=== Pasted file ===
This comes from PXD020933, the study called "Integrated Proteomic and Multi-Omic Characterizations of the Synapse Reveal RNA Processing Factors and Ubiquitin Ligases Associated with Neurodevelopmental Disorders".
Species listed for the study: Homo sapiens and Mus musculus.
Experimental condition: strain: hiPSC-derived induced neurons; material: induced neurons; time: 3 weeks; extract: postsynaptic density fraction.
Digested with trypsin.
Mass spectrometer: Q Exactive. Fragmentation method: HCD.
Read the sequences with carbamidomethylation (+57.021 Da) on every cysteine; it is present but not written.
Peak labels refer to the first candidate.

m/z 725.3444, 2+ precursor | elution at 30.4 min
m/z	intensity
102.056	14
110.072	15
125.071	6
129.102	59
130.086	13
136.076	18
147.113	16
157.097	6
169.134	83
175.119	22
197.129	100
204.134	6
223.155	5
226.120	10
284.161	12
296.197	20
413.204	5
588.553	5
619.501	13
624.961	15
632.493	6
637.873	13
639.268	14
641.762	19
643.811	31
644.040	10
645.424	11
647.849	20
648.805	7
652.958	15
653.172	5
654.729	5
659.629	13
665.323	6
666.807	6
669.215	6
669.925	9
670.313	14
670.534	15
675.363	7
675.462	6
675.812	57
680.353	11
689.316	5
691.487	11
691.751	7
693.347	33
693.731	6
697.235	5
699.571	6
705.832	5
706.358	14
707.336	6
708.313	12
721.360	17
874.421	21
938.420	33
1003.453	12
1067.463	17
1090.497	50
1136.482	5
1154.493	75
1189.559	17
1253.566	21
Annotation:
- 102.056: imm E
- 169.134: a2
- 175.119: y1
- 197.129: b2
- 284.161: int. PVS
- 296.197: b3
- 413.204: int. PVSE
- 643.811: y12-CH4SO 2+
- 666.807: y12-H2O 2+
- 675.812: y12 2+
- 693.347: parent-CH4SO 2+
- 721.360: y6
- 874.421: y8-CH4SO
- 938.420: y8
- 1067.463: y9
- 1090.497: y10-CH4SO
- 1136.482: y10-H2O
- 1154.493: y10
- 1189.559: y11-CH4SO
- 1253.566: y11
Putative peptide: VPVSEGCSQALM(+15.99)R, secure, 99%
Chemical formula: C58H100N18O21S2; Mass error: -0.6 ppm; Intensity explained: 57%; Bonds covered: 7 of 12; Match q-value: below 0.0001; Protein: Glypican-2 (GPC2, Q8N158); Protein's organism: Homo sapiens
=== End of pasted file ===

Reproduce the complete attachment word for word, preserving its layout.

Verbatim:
This comes from PXD020933, the study called "Integrated Proteomic and Multi-Omic Characterizations of the Synapse Reveal RNA Processing Factors and Ubiquitin Ligases Associated with Neurodevelopmental Disorders".
Species listed for the study: Homo sapiens and Mus musculus.
Experimental condition: strain: hiPSC-derived induced neurons; material: induced neurons; time: 3 weeks; extract: postsynaptic density fraction.
Digested with trypsin.
Mass spectrometer: Q Exactive. Fragmentation method: HCD.
Read the sequences with carbamidomethylation (+57.021 Da) on every cysteine; it is present but not written.
Peak labels refer to the first candidate.

m/z 725.3444, 2+ precursor | elution at 30.4 min
m/z	intensity
102.056	14
110.072	15
125.071	6
129.102	59
130.086	13
136.076	18
147.113	16
157.097	6
169.134	83
175.119	22
197.129	100
204.134	6
223.155	5
226.120	10
284.161	12
296.197	20
413.204	5
588.553	5
619.501	13
624.961	15
632.493	6
637.873	13
639.268	14
641.762	19
643.811	31
644.040	10
645.424	11
647.849	20
648.805	7
652.958	15
653.172	5
654.729	5
659.629	13
665.323	6
666.807	6
669.215	6
669.925	9
670.313	14
670.534	15
675.363	7
675.462	6
675.812	57
680.353	11
689.316	5
691.487	11
691.751	7
693.347	33
693.731	6
697.235	5
699.571	6
705.832	5
706.358	14
707.336	6
708.313	12
721.360	17
874.421	21
938.420	33
1003.453	12
1067.463	17
1090.497	50
1136.482	5
1154.493	75
1189.559	17
1253.566	21
Annotation:
- 102.056: imm E
- 169.134: a2
- 175.119: y1
- 197.129: b2
- 284.161: int. PVS
- 296.197: b3
- 413.204: int. PVSE
- 643.811: y12-CH4SO 2+
- 666.807: y12-H2O 2+
- 675.812: y12 2+
- 693.347: parent-CH4SO 2+
- 721.360: y6
- 874.421: y8-CH4SO
- 938.420: y8
- 1067.463: y9
- 1090.497: y10-CH4SO
- 1136.482: y10-H2O
- 1154.493: y10
- 1189.559: y11-CH4SO
- 1253.566: y11
Putative peptide: VPVSEGCSQALM(+15.99)R, secure, 99%
Chemical formula: C58H100N18O21S2; Mass error: -0.6 ppm; Intensity explained: 57%; Bonds covered: 7 of 12; Match q-value: below 0.0001; Protein: Glypican-2 (GPC2, Q8N158); Protein's organism: Homo sapiens